Gardner - Past, Present and Future
In 1774, the area now known as Gardner, consisted of several land tracts in Ashburnham, Winchendon, Westminster and Templeton, which were connected by three roads. Access to those surrounding towns, via one of the three roads, was difficult in good weather and all but impossible in inclement weather. Citing the inability to worship or purchase supplies during the winter months, the original inhabitants of the area petitioned Congress to make that area a separate Town. In 1785, a petition was written, enough signatures were gathered and Township was granted. The Town was named for Colonel Thomas Gardner, who was fatally wounded in the battle of Bunker Hill. Seth Heywood, one of the signers of the petition, fought alongside Col. Gardner at Bunker Hill.
Center for Industry
The Town soon became a center for industry. Several businesses opened including a sawmill, liveries, blacksmith, dry goods stores and several woodworking factories. By the mid 1800’s, Gardner’s major industry was the manufacture of chairs and other wooden furniture. Gardner was home to twelve furniture companies, which produced in excess of 1.2 million chairs annually and employed a workforce of over 850. Because of the volume of chairs manufactured, Gardner eventually became known as “The Chair City of the World”. A 20’ chair stands today as testimony to Gardner’s history in the chair manufacturing industry.
Growth was widespread in the latter part of the 1800’s. An item in the Gardner News, published in 1879, stated that “few towns in the Commonwealth enjoyed such an undisturbed prosperity in growth as Gardner. More houses were erected there during the past year than in any other town of its population within the state, and there was the least suspension of business resulting from failures or depression of trade.” With the advent of electricity in Gardner in 1891, the Gardner Electric Railway began its operation in September of 1894, making a circuit through town covering about three and a half miles. This allowed more freedom of travel and spurred more businesses to open along the rail route.
In 1888, an employee of Gardner’s largest furniture manufacturer, Edward G. Watkins, created a time recording device to keep track of the hours worked by the employees. It was so easy to operate, that he named it Simplex. As a result of the adoption of this time clock, the phrase “punching the clock” became a standard of American lingo. In 1901, the Simplex Time Recorder Co. was opened. Mr. Watkins continued to work for Heywood Brothers as well as for his own company, until 1918, when he left Heywood to devote all his time to Simplex.
At a Town meeting in 1919, the townsfolk formed a committee to build a memorial to those who served in the Great War. By 1920, it was decided to erect a new Town Hall (the building that stands today as City Hall) and to petition the Legislature to form a B Charter to become a City. The Charter was granted in 1922 and, for various economic reasons, the new City Hall was not constructed until 1940.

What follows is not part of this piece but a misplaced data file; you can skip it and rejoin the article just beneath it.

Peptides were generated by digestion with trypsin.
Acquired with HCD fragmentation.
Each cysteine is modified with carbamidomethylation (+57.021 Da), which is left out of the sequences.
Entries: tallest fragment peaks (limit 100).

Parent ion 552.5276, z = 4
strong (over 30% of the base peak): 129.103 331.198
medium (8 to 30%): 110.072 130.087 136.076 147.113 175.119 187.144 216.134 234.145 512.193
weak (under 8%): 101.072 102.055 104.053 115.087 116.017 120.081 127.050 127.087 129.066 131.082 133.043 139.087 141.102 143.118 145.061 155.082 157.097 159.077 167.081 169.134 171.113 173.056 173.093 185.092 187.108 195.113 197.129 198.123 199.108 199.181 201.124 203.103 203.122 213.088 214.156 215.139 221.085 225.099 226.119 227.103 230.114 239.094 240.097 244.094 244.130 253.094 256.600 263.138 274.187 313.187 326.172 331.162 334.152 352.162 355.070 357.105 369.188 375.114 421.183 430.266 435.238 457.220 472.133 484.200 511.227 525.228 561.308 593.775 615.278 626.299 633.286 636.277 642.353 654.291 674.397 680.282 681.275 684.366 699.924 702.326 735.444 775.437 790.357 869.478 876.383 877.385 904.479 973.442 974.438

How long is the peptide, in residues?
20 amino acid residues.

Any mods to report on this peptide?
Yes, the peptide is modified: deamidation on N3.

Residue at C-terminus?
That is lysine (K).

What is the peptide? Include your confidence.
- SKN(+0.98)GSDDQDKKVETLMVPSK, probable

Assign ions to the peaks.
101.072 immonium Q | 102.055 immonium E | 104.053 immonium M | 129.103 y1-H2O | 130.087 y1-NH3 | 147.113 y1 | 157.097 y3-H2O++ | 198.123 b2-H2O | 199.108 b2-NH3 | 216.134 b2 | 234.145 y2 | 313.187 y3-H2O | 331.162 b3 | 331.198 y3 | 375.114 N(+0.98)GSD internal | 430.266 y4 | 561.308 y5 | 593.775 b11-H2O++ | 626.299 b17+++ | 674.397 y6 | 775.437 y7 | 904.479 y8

From Town to City
On January 1, 1923, the Town of Gardner officially became the City of Gardner. The City Seal was designed by a local artist by the name of Harrison Cady. The center is a drawing of Col. Thomas Gardner with a view of Crystal Lake in the background. The four letters around Col. Gardner are representative of the towns from which we received the land to create Gardner.
Business continued to grow throughout the 1920s and West Gardner Square became home to such chain stores as Woolworth Five and Ten, J.C. Penney, J.J. Newberry’s and others.
The 1930s saw the opening of the Post Office, a twelve-hole municipal golf course and the organization of the City’s first labor union, which was associated with the United Furniture Workers of America. The hurricane and flood of 1938 caused an estimated $500,000 in damage and caused the water level in Crystal Lake to rise thirty inches above the high water mark.
During the war years of 1941-1945, Gardner rationed supplies along with the rest of the country and converted the old Town Hall into an Amory. The era of the old Town Hall ended with a spectacular fire in 1944.
The onset of the fifties saw the start of the Korean War, a new school building, plans to increase the water supply at Crystal Lake, a new library and the establishment of the Greater Gardner Industrial Foundation to promote industrial development. That organization has evolved today into the Gardner Redevelopment Authority.
The sixties saw the construction of Route 2 through several areas of Gardner and the start of the Vietnam Conflict. A new shopping plaza was built and soon filled to capacity. Mount Wachusett Community College opened its doors in 1964 and, in 1966, was offered land by the City of Gardner in its permanent location on Green Street. The golf course added six more holes, making it an 18-hole course.
The latter part of the 20th century saw many changes occur in Gardner. Most of the furniture manufacturers have stopped producing and transferred operations to the South or overseas. However, Gardner is still known as the Furniture Capital of New England because of the many furniture outlet stores and remaining furniture manufacturers located within its boundaries.
The City has also seen the revitalization of an old rail bed into a bike path, which was built in conjunction with the neighboring town of Winchendon. The new, state of the art, Levi Heywood Memorial Library opened in 2003. The City transferred an abandoned former factory site to the Little League and it will eventually become a recreation field.
The Gardner Senior Center is undergoing renovations to modify it from a former social club into an appropriately laid out senior center.